Intel does not do this because the costs of financial distress and other non-tax costs of
              leverage would be too high.
                                                        Chapter 12 Capital Structure: Theory and Taxes   325

                        1 - Tc  1 - Tps  = {1-[(1-0.35)(1-0.10)] ÷ (1-0.40)}  $50 billion
               GL = 1 -
                              1 - Tpd   D
          b.
                    
                                            
                                             
                                               = {1-[(0.65)(0.90)] ÷ 0.6}  $50 billion

                                               = 0.025  $50 billion = $1.25 billion
P12-16. A firm has the choice of investing in one of two projects. Both projects last one year. Project 1
        requires an investment of $11,000 and yields $11,000 with a probability of 0.5 and $13,000
        with a probability of 0.5. Project 2 also requires an investment of $11,000 and yields $5,000
        with a probability of 0.5 and $20,000 with a probability of 0.5. The firm is capable of raising
        $10,000 of the investment required through a bond issue carrying an annual interest rate of 10
        percent. Assuming that the investors are concerned only about expected returns, which project
        would stockholders prefer? Why? Which project would bondholders prefer? Why?
                                                        Chapter 12 Capital Structure: Theory and Taxes   326

A12-16. Consider Project 1 first. In either scenario, the payoff on the project is sufficient to repay
        bondholders in full, $11,000. Bondholders earn their 10% return. The expected payoff to
        shareholders is

          0.5  ($11,000 – $11,000) + 0.5  ($13,000 – $11,000) = $1,000

          Given that shareholders have to put up $1,000 to make this investment, their expected return
          is 0%.
          Now consider Project 2. If the project payoff is just $5,000, then that is all that bondholders
          will receive. Therefore, bondholders will prefer project 1. The expected payoff to bondholders
          is
          0.5  $5,000 + 0.5  $11,000 = $8,000
          Given that bondholders invest $10,000, their expected return is –20%.
          The expected payoff to shareholders is
          0.5  $0 + 0.5  ($20,000 – $11,000) = $4,500
          Because shareholders invest just $1,000, their expected return is 350%.

P12-20. Slash and Burn Construction Company currently has no debt and expects to earn $10 million in
        net operating income each year for the foreseeable future. The required return on assets for
        construction companies of this type is 12.5 percent, and the corporate tax rate is 40 percent.
        There are no taxes on dividends or interest at the personal level. Slash and Burn calculates that
        there is a 10 percent chance that the firm will fall into bankruptcy in any given year, and if
        bankruptcy does occur, it will impose direct and indirect costs totaling $12 million. If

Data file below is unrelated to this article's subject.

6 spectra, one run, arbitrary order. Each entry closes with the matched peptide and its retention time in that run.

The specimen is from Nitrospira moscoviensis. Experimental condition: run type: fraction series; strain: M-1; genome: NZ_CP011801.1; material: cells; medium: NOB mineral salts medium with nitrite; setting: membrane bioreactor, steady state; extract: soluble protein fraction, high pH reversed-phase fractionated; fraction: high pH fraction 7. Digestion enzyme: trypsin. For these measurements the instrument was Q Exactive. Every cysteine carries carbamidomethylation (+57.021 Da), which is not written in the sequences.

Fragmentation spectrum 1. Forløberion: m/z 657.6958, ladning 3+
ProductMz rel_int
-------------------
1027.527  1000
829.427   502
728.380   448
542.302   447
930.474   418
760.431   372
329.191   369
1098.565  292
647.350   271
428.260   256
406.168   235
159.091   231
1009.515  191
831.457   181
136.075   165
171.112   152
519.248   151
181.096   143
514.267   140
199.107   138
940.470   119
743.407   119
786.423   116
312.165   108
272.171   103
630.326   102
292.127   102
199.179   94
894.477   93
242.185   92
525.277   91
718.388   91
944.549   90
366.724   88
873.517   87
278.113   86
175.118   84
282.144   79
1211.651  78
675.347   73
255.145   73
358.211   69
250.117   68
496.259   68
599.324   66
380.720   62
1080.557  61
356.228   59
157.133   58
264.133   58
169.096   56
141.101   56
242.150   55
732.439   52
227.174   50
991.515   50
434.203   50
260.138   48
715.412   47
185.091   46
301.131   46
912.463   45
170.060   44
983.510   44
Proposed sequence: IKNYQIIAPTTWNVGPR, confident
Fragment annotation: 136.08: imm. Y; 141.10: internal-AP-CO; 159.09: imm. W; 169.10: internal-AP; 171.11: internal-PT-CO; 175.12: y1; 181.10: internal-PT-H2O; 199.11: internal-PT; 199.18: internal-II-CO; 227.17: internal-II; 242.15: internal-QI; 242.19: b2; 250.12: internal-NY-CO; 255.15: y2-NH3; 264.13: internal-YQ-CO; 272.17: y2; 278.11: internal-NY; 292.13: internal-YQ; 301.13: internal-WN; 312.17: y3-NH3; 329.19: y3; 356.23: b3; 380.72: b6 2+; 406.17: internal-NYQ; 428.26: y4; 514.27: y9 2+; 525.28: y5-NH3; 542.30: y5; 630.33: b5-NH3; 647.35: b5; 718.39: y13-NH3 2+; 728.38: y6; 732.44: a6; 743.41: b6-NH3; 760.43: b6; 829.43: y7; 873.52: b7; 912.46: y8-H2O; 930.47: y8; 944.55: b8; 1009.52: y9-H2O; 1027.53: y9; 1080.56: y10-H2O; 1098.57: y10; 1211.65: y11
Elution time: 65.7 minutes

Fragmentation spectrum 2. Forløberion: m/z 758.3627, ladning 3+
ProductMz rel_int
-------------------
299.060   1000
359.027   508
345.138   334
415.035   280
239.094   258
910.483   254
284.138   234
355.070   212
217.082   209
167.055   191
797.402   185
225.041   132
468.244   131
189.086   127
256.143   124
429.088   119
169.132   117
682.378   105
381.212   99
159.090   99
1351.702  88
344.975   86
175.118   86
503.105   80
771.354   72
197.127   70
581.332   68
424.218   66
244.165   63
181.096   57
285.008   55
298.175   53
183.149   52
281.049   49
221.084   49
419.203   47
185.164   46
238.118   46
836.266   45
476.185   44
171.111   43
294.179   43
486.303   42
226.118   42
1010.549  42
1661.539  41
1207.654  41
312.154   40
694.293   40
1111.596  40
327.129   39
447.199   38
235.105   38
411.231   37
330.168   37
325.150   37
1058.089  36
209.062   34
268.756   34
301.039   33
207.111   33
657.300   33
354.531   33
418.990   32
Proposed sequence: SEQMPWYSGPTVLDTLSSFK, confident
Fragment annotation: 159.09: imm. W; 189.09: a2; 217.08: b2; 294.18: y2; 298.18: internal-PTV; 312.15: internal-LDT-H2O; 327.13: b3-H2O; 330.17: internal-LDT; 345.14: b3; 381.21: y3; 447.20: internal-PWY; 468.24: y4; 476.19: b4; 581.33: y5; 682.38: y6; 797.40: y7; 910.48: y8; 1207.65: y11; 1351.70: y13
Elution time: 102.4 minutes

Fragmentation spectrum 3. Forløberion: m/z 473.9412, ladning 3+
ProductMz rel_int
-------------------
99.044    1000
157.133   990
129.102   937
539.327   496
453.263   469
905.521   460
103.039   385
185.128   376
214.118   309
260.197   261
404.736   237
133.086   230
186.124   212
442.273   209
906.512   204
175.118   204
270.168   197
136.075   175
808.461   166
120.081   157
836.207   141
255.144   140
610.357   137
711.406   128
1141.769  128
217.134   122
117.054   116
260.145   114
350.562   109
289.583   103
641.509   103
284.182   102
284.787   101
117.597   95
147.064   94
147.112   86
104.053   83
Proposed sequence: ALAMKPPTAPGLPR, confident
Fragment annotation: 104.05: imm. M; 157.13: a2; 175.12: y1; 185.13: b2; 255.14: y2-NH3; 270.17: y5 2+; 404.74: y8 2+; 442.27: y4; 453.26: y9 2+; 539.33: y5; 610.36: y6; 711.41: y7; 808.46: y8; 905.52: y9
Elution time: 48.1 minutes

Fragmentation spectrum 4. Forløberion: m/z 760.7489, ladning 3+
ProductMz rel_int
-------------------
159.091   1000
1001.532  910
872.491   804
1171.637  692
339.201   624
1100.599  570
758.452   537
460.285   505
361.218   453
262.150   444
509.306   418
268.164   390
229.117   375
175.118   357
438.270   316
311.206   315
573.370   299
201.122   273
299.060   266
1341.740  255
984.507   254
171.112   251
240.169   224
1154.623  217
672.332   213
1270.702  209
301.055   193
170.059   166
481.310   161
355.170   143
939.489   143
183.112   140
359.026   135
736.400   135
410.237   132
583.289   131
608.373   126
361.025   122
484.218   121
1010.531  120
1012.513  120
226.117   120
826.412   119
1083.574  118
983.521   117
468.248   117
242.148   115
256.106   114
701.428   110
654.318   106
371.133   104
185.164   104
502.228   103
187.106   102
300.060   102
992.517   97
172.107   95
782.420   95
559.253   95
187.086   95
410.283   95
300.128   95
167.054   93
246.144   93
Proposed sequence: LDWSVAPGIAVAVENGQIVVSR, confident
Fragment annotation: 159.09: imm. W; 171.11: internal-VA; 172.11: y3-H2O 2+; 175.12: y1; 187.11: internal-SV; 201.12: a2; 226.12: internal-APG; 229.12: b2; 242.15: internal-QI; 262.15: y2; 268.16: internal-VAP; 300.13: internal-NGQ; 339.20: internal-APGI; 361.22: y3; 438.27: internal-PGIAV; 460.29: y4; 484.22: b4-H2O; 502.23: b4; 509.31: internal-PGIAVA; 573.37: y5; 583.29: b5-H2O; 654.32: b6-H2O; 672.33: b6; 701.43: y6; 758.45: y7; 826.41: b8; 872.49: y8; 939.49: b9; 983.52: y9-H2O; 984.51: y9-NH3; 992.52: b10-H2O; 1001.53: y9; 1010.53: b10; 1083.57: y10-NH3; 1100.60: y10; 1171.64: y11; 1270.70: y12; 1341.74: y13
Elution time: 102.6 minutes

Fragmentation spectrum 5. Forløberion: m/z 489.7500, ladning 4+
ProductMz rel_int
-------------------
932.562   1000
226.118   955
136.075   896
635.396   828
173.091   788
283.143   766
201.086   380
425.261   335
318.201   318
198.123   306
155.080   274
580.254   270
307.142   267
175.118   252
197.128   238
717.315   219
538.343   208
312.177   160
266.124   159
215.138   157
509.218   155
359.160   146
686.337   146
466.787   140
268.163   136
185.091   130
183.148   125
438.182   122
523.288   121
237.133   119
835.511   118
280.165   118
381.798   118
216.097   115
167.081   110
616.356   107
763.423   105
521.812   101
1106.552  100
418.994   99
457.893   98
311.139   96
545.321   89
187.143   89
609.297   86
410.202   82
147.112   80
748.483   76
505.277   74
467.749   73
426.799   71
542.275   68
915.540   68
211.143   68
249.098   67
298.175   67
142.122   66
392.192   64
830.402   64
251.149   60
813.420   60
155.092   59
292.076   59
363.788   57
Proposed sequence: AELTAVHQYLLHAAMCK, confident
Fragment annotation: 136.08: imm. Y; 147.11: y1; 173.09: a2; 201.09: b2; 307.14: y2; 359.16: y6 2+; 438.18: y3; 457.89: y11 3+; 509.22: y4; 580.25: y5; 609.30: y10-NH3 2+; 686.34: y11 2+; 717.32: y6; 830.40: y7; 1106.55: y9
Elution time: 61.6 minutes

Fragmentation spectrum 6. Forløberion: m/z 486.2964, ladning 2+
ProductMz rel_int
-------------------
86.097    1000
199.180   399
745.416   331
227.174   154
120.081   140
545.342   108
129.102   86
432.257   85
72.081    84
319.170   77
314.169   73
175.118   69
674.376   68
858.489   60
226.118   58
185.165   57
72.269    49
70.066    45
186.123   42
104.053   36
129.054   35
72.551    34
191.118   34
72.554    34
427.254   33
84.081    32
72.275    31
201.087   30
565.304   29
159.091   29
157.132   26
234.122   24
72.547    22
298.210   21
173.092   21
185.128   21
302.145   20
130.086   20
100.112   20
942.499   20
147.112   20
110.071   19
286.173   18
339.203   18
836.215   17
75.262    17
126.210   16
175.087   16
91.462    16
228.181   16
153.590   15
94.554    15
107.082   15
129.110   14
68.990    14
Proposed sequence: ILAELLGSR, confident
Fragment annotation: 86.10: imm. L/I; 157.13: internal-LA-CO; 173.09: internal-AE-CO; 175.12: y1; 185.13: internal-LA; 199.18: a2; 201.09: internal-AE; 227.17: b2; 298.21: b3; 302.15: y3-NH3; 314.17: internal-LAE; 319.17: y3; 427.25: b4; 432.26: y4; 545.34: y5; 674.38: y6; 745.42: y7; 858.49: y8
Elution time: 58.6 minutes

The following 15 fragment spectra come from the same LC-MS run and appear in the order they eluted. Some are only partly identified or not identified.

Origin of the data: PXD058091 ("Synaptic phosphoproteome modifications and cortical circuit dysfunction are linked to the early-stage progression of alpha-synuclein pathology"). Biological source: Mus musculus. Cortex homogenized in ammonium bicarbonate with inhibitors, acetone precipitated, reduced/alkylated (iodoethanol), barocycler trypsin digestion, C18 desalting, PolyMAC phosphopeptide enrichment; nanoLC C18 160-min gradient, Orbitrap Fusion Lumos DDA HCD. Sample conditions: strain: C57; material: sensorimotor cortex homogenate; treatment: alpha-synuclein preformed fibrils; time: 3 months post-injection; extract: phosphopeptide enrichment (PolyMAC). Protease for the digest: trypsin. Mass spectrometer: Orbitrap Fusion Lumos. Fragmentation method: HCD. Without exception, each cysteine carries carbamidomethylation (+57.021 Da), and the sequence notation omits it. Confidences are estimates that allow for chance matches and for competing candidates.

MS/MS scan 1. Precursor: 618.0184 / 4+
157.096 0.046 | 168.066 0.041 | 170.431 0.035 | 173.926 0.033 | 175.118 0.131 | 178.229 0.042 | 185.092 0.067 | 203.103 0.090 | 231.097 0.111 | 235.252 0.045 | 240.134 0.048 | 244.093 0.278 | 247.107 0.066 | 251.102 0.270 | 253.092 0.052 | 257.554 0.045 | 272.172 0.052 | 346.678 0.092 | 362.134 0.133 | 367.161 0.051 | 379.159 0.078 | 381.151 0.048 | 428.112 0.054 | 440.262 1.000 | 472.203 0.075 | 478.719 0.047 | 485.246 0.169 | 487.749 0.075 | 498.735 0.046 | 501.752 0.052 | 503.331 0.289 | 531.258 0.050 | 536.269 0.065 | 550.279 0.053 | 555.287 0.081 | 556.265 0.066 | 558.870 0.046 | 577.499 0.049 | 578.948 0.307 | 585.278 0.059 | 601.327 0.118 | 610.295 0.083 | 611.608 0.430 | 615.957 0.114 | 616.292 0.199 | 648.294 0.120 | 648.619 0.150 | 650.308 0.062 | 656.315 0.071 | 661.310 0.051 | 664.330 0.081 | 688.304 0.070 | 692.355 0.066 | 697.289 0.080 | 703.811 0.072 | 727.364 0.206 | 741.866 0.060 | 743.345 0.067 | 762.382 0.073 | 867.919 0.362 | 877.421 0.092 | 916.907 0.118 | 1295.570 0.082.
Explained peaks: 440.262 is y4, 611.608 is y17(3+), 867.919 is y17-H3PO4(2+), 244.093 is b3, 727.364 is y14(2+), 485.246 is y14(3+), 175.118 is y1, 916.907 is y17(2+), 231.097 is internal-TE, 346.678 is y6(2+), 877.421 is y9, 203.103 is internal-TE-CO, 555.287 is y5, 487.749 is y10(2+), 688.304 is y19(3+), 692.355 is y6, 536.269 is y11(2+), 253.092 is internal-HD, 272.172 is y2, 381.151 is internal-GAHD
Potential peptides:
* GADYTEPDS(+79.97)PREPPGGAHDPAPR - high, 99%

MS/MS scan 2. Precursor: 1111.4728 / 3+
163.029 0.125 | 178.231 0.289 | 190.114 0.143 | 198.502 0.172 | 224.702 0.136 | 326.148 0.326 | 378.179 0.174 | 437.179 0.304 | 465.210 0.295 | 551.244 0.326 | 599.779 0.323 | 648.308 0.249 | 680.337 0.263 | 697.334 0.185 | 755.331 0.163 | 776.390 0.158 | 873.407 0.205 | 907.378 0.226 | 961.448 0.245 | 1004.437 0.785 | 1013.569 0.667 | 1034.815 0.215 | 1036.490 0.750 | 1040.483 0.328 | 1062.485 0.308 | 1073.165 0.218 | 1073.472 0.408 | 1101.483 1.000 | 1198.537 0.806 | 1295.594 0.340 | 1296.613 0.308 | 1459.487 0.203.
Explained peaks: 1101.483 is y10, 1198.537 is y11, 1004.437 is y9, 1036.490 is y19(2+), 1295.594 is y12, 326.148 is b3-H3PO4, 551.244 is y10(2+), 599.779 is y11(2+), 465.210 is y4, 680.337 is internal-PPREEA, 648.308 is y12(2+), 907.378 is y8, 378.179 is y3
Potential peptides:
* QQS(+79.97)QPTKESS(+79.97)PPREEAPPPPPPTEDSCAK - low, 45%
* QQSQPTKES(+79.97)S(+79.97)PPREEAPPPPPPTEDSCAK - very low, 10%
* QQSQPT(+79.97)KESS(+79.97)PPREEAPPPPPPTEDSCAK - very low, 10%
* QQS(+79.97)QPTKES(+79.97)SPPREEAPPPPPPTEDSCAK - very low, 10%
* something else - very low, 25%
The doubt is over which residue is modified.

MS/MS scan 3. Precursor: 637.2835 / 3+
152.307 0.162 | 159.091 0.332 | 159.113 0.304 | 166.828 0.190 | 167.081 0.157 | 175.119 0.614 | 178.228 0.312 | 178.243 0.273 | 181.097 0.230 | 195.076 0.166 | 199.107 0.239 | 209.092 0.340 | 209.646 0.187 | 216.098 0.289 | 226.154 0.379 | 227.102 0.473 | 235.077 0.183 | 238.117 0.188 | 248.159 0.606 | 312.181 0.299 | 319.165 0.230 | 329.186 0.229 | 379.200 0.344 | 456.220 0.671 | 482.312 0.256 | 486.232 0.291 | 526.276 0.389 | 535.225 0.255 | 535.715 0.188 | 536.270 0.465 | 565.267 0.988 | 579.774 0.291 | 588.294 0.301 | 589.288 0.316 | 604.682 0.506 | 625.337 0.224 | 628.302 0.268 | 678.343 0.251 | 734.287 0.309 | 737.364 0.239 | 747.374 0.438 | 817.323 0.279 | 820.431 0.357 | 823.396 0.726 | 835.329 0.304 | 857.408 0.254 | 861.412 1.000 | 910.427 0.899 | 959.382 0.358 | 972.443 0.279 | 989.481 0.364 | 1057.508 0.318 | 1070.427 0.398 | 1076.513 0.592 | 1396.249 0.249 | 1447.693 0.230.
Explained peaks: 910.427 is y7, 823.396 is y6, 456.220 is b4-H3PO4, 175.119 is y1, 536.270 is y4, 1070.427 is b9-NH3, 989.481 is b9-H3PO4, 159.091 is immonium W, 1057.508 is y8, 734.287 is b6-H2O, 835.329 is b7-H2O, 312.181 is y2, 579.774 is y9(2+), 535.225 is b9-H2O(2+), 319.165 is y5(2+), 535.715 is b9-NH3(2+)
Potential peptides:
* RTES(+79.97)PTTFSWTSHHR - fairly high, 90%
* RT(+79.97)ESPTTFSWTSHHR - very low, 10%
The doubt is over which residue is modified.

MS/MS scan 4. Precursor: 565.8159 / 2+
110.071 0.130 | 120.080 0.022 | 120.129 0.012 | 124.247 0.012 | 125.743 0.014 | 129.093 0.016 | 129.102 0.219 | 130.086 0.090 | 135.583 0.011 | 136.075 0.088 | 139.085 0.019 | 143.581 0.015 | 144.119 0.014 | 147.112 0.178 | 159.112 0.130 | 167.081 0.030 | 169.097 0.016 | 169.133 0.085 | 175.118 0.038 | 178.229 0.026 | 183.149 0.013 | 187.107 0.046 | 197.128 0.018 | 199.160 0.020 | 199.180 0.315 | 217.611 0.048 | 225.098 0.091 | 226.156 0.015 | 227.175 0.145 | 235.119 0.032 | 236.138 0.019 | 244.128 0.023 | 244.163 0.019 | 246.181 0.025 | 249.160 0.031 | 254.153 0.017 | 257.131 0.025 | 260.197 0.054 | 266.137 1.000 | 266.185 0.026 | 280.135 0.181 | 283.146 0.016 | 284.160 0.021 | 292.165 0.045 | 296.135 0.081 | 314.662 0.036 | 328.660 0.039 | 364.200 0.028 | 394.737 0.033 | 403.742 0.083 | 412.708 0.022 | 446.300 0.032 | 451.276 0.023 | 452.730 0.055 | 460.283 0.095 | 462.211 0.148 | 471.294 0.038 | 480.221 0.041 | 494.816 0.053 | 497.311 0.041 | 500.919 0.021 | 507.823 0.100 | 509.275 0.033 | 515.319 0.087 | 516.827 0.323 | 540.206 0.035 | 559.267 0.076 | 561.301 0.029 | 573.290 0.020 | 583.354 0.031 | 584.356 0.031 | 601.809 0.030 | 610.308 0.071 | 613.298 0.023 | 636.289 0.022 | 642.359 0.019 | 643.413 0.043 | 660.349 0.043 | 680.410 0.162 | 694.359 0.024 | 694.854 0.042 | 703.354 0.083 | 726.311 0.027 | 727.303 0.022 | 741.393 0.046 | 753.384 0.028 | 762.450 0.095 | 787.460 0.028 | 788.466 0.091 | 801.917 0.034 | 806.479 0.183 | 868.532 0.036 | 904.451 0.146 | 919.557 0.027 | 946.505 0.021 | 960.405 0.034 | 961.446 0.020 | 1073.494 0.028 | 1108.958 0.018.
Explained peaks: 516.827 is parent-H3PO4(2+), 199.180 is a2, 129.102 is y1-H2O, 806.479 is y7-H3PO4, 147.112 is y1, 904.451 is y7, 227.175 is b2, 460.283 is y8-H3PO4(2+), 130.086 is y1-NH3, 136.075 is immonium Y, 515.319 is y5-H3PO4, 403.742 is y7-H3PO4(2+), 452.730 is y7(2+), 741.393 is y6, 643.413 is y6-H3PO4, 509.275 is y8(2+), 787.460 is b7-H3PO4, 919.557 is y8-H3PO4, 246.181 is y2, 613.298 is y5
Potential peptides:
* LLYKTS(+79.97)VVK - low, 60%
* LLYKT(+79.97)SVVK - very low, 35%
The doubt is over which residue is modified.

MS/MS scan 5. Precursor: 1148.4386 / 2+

necessary, use the industry required return for discounting bankruptcy costs.
        a. Compute the present value of bankruptcy costs for Slash and Burn.
        b. Compute the overall value of the firm.
        c. Re-calculate the value of the company, assuming that the firm’s shareholders face a 25
            percent personal tax rate on equity income.
A12-20. a. For any given year, the expected value of bankruptcy costs will be equal to the probability
           of bankruptcy (p = 0.10) times the cost to the firm if bankruptcy occurs ($12,000,000), or
           $1,200,000 per year. Since direct bankruptcy (B/R) costs are usually only incurred by
           unprofitable firms—that are not currently paying corporate income taxes—and since
           indirect B/R costs are things such as opportunity costs such as lost sales, loss of
           reputational capital and loss of key personnel, we will assume that all B/R costs are after-
           tax costs. The present value of bankruptcy costs, PVBR , will then be equal to the sum of
           the stream of discounted expected annual bankruptcy costs, where the discount rate will be
           the industry required return (r = 0.125). Since this stream is a perpetuity, PVBR will simply
           be the expected annual B/R costs divided by the discount rate:

               PVBR    [$1,0.125 ] $9,600,000
                            200,000


          b. The overall value of the firm is computed using equation 12.7, where VU is the value of an
             unlevered firm (computed using equation 12.3), VL is the value of a levered firm, and
             PVTS equals the present value of debt tax shields. Since there are, at present, no debt tax
             shields, we will simply compute firm value, V:
                                            Chapter 12 Capital Structure: Theory and Taxes   327

    VL = V = VU + PVTS – PVBR         (Eq 12.7)

    VU =   [ EBIT (r1  T ) ] $10,000,,125 (0.60)  $6,0.125  $48,000,000
                        c
                                     0
                                        000             000,000


    V = VU – PVBR = $48,000,000 – $9,600,000 = $38,400,000
c. Incorporating a personal tax rate on equity income into the valuation model of an unlevered
   firm presented in equation 12.3 yields:

    VU =   [ EBIT (1  T ) 1  T ]  $10,000,000125.60) (0.75)  $4,0.125  $36,000,000
                       C
                       r
                              PS
                                                0.
                                                   (0                 500,000


    And the new value of the firm, V, taking account of bankruptcy costs as well, becomes:
    V = VU – PVBR = $36,000,000 – $9,600,000 = $26,400,000